Several years ago I took a bus field trip organized by the Arnold Arboretum to Fred and Marianne McGourty's garden, White Flower Farm, and a beautiful alpine garden (I can't remember the name) all in Connecticut. It was a wonderful and inspiring day. I bought a few plants from Fred McGourty including a beautiful Frances Williams hosta and a blue perennial geranium. I carried these large, heavy plants back on the bus, balancing them on my lap. We planted them in our garden where they did very well. When we moved, I was determined to take my Frances Williams hosta with us to our new home. At our new home, we replanted it in a small border on one side of our deck. It flourished there also.
After a few years, I noticed there were lots of small hostas under the deck. It's dark under the deck and has about two feet of gravel -- no dirt. (I lightened the two photos below so they could be seen more easily.) I crawled under the deck and discovered there were also astilbe and allium plants that had seeded themselves and made new plants under the deck. We had over thirty hostas and over a dozen astilbes and several alliums growing happily and even flowering in the darkness under the deck in the gravel.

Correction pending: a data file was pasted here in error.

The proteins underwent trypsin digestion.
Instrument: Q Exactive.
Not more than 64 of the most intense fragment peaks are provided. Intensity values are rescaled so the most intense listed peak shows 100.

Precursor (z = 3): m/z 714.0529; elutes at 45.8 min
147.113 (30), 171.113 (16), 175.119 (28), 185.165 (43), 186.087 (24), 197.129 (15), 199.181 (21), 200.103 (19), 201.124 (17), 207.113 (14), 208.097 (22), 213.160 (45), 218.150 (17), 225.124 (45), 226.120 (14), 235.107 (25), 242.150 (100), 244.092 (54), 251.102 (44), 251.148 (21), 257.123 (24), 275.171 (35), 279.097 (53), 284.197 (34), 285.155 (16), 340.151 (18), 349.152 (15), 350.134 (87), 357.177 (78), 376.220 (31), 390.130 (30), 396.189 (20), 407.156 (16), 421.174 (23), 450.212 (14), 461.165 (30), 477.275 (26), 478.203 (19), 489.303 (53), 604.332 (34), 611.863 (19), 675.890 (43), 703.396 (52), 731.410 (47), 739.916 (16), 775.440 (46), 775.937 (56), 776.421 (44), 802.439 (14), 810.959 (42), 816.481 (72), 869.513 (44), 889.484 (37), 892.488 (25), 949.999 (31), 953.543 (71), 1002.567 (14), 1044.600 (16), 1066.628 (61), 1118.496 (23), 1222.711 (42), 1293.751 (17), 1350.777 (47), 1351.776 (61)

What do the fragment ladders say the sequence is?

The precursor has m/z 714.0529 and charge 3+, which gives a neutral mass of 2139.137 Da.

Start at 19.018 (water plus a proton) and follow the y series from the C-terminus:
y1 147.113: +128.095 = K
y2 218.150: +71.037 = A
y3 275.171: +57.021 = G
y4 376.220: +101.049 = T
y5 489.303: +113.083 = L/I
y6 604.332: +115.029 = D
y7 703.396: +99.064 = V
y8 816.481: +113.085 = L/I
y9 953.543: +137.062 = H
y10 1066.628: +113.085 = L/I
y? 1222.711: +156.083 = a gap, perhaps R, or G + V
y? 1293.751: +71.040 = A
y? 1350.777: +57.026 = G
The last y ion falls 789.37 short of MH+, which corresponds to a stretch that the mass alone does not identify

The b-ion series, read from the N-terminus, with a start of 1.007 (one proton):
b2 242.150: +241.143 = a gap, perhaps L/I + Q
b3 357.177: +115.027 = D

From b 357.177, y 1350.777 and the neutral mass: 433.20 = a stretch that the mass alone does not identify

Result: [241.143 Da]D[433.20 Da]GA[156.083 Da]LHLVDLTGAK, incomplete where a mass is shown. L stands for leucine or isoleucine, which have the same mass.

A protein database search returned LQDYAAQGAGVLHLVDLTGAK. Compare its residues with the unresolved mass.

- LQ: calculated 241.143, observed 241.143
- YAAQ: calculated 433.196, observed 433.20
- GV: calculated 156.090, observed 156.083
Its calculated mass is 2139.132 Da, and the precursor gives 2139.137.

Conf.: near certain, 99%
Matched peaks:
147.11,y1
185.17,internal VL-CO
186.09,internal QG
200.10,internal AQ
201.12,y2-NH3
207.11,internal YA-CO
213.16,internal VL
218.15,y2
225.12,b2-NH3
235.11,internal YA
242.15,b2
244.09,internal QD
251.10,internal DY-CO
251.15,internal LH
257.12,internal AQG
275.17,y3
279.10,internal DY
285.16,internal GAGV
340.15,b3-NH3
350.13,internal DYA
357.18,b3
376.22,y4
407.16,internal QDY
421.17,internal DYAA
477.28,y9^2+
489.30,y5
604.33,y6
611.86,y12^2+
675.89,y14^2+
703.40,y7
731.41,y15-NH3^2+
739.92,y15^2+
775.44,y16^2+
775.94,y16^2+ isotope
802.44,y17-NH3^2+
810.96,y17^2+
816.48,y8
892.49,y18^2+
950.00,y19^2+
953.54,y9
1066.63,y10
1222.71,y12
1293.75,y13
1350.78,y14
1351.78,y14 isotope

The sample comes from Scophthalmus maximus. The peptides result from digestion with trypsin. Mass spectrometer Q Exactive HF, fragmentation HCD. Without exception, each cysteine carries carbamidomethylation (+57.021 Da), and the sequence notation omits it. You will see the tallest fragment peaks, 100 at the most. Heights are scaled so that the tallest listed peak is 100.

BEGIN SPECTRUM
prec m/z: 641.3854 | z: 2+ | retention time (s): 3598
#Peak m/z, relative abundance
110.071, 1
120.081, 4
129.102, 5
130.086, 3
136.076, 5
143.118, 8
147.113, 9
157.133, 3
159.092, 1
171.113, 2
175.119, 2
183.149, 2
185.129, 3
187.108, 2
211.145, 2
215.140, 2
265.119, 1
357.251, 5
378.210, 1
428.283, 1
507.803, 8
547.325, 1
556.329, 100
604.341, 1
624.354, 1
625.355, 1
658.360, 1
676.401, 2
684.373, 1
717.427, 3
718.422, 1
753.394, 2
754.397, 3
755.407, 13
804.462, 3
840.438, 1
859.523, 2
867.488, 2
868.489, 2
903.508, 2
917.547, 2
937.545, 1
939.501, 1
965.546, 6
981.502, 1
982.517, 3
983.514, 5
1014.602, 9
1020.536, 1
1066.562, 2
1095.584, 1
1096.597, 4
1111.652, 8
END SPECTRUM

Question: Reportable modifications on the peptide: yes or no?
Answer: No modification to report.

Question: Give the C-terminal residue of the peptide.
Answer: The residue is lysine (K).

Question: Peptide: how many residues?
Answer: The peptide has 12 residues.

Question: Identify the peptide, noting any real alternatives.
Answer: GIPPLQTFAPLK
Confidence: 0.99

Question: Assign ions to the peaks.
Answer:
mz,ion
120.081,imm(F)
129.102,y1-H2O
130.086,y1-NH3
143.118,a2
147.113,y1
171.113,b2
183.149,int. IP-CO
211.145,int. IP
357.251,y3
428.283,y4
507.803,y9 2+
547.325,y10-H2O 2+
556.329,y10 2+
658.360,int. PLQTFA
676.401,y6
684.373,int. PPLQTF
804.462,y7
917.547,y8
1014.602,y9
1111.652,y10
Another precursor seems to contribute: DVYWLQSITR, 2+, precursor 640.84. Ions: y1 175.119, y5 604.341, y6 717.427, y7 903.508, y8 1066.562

We dug them up and replanted them in borders in our yard. The hostas went into the small patch of woods in the side front yard. They all thrived and did a good job in filling up an area with little sun and dirt that was mostly fill our builder had added to the area. Over the years, we have planted around fifty hostas, many astilbes, and alliums. We eventually put up a lattice backing for the border as a nicer background than the under-the-deck view. The lattice seems to have somewhat limited the propagation under the deck, but we are still getting seedlings there, as you can see in the two photos above. It seems odd to me that the plants that are elsewhere in the yard don't propagate like the ones next to the deck. There must be something about the darkness and gravel that they like.
The self-seeded hostas, shown replanted in our woods in the two photos above, are large beautiful plants like their mother plant. They don't come true from seed though; all are slightly different. Most are a solid blue-green, not the yellow and green bi-color of the named variety mother plant, Frances Williams.